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f50lvr2
04-05-2011, 10:56 AM
I have a new customer that is wanting to totally start over with her yard. It was a rental property for several years and was severely neglected.

She said that they have tried overseeding, aerating, the whole nine and can never get anything to grow. I'm familiar with that type of work but have never taken a yard down to bare soil and started over and need some advice.

My initial thought was to roundup the yard then use a mini skid steer with a soil cultivator attachment then spread seed and starter fertilizer. Am I even on the right track?

RigglePLC
04-05-2011, 11:29 AM
Not on the right track if you plan to do the job in spring. Stripping the old sod with a sod cutter is better than skid steer cultivation, (which leaves clumps of dead sod). Fall is better. And if it was neglected before--it will be again--unless something has changed. Get payment in advance--just in case she doesn't water enough or it is not irrigated. What type of grass is not growing there? This is a good spot for installing a temporary battery operated sprinkler system. Use tall fescue and seed in fall when temp comes down to 85. Kill it and till it two weeks in advance. Take a big deposit--refundable--but only if she waters every single day. And what if crabgrass comes up? What about weeds like summer annuals? Sod may be a better bet if you want to avoid expensive call-backs.

Stop by every week. Take photos. Take a sample of her soil. Sealed in a glass jar. You may need to have the percent moisture determined by an outside lab. After she sues you-at least you will have proof of the soil moisture content. (Or lack of moisture).

Patriot Services
04-05-2011, 12:42 PM
You might want to start with a soil analysis. Just to make sure you don't need amendments or PH correction. People don't realize the need for proper irrigation when establishing and maintaining turf.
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f50lvr2
04-05-2011, 07:37 PM
Not on the right track if you plan to do the job in spring. Stripping the old sod with a sod cutter is better than skid steer cultivation, (which leaves clumps of dead sod). Fall is better. And if it was neglected before--it will be again--unless something has changed. Get payment in advance--just in case she doesn't water enough or it is not irrigated. What type of grass is not growing there? This is a good spot for installing a temporary battery operated sprinkler system. Use tall fescue and seed in fall when temp comes down to 85. Kill it and till it two weeks in advance. Take a big deposit--refundable--but only if she waters every single day. And what if crabgrass comes up? What about weeds like summer annuals? Sod may be a better bet if you want to avoid expensive call-backs.

Stop by every week. Take photos. Take a sample of her soil. Sealed in a glass jar. You may need to have the percent moisture determined by an outside lab. After she sues you-at least you will have proof of the soil moisture content. (Or lack of moisture).

Forgot to mention this is planning for a fall renovation. We use mostly a tall fescue blend here. You're right too, I'm a little concerned that since it's been so neglected in the past I might be opening myself up to future headaches when they don't water or neglect it in the fall.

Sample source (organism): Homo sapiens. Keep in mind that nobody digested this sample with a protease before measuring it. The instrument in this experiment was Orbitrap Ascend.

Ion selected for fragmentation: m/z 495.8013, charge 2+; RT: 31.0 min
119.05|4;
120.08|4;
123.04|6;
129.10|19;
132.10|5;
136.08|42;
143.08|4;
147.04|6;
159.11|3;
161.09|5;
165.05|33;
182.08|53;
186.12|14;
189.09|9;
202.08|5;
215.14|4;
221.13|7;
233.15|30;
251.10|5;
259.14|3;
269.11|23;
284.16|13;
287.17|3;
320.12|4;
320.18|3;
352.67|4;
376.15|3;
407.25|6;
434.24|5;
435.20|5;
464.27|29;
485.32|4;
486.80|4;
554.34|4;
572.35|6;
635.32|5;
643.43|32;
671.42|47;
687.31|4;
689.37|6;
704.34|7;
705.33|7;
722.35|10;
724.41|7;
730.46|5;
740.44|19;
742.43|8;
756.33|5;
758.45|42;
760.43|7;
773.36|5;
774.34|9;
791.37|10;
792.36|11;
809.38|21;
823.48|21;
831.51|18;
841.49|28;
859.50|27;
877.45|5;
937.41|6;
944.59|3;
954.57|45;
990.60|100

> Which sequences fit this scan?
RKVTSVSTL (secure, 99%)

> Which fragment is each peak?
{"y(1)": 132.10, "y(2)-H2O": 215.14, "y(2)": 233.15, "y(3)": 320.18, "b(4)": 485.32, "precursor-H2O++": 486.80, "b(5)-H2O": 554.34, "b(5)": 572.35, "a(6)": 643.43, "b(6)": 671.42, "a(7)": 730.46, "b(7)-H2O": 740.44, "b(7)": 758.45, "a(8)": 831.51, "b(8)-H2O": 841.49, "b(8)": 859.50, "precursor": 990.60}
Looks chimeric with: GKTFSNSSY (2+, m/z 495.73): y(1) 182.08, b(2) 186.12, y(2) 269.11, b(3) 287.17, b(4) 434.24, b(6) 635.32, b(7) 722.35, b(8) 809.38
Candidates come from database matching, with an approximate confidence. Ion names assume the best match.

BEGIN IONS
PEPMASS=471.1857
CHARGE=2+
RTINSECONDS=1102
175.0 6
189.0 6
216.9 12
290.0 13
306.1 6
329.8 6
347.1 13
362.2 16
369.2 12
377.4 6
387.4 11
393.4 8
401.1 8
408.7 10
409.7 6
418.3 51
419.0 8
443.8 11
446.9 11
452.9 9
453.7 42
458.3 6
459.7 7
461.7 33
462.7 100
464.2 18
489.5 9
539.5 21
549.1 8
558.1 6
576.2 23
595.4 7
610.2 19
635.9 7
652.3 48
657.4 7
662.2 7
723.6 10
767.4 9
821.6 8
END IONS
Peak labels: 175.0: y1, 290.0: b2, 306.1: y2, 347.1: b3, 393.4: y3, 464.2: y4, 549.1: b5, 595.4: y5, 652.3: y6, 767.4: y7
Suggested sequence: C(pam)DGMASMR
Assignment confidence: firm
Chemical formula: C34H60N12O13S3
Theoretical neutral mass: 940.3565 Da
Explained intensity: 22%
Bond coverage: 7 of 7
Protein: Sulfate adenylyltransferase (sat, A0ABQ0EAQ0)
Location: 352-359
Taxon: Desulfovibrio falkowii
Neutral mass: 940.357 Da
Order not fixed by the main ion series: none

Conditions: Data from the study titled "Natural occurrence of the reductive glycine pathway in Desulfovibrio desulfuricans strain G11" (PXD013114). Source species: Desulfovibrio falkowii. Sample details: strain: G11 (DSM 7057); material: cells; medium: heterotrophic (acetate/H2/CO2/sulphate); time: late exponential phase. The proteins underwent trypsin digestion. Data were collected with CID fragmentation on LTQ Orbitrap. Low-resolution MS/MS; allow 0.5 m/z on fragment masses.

The yard isn't really very weedy. The back area is pretty shaded and it looks like they had several dogs that really tore it up.

I'm already getting one of those gut feelings that it might not be worth the hassle. But would still like some insight as to the proper methods to do this just to further my education.

RigglePLC
04-05-2011, 09:02 PM
Shade is an important problem. Grass might come up--but--you need about 4 hours of direct sun per day to grow grass (6 hours for Bermuda). Heat and shade will kill grass during August hot spells.

Smallaxe
04-06-2011, 10:31 AM
I agree that in this situation you may be better off to just overseed and put her off till fall... Rent a slit-seeder(or use yours) and mow high, until the summer heat is done, then get started doing it right...

Dr.NewEarth
04-06-2011, 02:44 PM
Will she go for turf in the front?
Establish proper pH, and what macro nutrients are deficient. A test kit is about 20 bucks.

What I have done alot in the past is cut/scalp as low as I can cut, you can aerate,
top dress and even out the area, then broadcast a starter fertilizer
and lay the turf right over the old grass.

I have never had a problem with this method. The old grass decomposes and helps nicely. It is less work this way. Quick job in and out, put money in your pocket faster.

You have to specify in your written contract what you are doing and suggest a watering schedule that they are responsible for in the document.

I wouldn't do a cost breakdown for them of each section. Give a nice looking written estimate with a package price.

Oh ya, lay the sod like bricks so the seams don't meet. Cut some half pieces for this.
I find a roofers knife works well.
And don't stretch the sod into place. You will end up with gaps when it shrinks back to its original size.

Prepping for sod or seed is basically the same thing.